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From Tswalu’s earliest days, there has been a recognition that we can only care for and conserve what we can understand. Research has become a vital part of what we do at Tswalu and continues to reveal fascinating aspects of the ecology. Indigenous animal species have been successfully (re)introduced and are thriving.

Our conservation goals are linked to the past, present and future of the southern Kalahari:

1.     To restore the natural environment;

2.     To re-establish and protect biodiversity; and

3.     To maintain the Kalahari’s characteristic ecological processes.

We have adopted a holistic approach to correcting past mistakes, laying the groundwork for long-term ecological and economic viability, and creating a model of conservation supported by ecotourism that can be sustained indefinitely.


The many San Engraving sites at Tswalu testify to the importance with which earlier inhabitants regarded the green Kalahari. It gave them sanctuary and both physical and spiritual nourishment. During the 20th Century, this link between people and their surroundings was disrupted by attempts at cattle farming and hunting.


Tswalu is a labour of love for the Oppenheimer family, who took responsibility for this remarkable reserve in 1998 – continuing the vision of the late Stephen Boler, from Manchester in the United Kingdom, whose dream it was to return this land which had been farmed, to its former state. Since then, their commitment to conservation has seen indigenous species re-introduced, and real strides made towards the restoration of the Kalahari, and the undoing of years of neglect.In its new incarnation as a private nature reserve and conservation success story, Tswalu is bringing this ultimate ambition a little closer each day: To leave the world better than how we found it. Tswalu is a conservation-in-progress. Damage caused by previous, farming endeavours is being repaired, with fences and structures being removed, and natural processes are being restored. Tswalu’s national and regional importance as a habitat was acknowledged in 2014 when it was designated as a formally protected area.



The Tswalu ecotourism model recognises that the people of the greater Kalahari are an integral part of the ecosystem, and crucial to solving the conservation challenges we all face. Running a viable ecotourism business lets us create upskilling and employment opportunities for people from our closest settlements and provide them with meaningful careers as well as enhanced health and education services.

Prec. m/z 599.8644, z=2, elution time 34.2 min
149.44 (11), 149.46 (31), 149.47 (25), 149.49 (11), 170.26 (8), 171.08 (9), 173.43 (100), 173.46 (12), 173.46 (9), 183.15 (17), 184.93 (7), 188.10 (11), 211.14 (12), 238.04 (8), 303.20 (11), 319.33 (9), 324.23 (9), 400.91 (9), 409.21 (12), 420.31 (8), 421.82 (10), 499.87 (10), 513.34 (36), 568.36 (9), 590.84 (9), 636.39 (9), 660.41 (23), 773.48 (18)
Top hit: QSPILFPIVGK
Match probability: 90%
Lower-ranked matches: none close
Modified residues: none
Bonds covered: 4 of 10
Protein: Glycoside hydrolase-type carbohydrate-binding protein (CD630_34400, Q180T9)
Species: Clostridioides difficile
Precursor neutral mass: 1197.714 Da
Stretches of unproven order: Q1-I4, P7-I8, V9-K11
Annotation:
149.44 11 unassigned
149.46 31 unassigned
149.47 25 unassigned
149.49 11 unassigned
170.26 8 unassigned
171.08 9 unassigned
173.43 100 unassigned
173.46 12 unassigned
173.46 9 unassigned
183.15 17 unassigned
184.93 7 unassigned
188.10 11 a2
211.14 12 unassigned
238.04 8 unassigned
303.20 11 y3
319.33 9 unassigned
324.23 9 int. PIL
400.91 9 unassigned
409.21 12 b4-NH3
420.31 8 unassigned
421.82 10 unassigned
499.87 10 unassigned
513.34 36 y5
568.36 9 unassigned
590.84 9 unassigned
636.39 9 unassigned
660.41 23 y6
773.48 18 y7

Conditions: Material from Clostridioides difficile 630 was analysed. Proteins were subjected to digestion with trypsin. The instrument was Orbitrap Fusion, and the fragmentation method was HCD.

White-backed vulture conservation

Several breeding nests of white-backed vultures were recently discovered on the reserve for the first time, during BirdLife SA's first audit of Tswalu since becoming South Africa's first Vulture Safe Zone.


In conversation: Thomas Peschak

Thomas Peschak’s assignments for National Geographic have taken him all over the world. Several months spent with the Tswalu Foundation led to a story for the iconic magazine about the impact of climate change on biodiversity in an arid savannah.

Secret pollinators of Nerine laticoma

Since Nerine species generally tend to have only one or two pollinators, the glorious proliferation of pollinators of this particular species is fascinating and has led to more questions.


Conserving the Desert black rhino

Tswalu Kalahari Reserve is regarded as one of Africa’s great conservation stories, not only through the preservation of the southern Kalahari’s diverse habitats but also the protection of many rare and critically endangered species. One such species is the Desert black rhino.

Unearthing the Kalahari's long human history

Until recently there had been little systematic archaeological research within the expansive, protected area of Tswalu. However, there is clear evidence of human activity extending back in time to at least 500,000 years ago.

The impact of climate change

There are few, and possibly no other, studies that have aimed to understand responses of multiple species with an entire ecosystem, making KEEP a unique, ground-breaking project.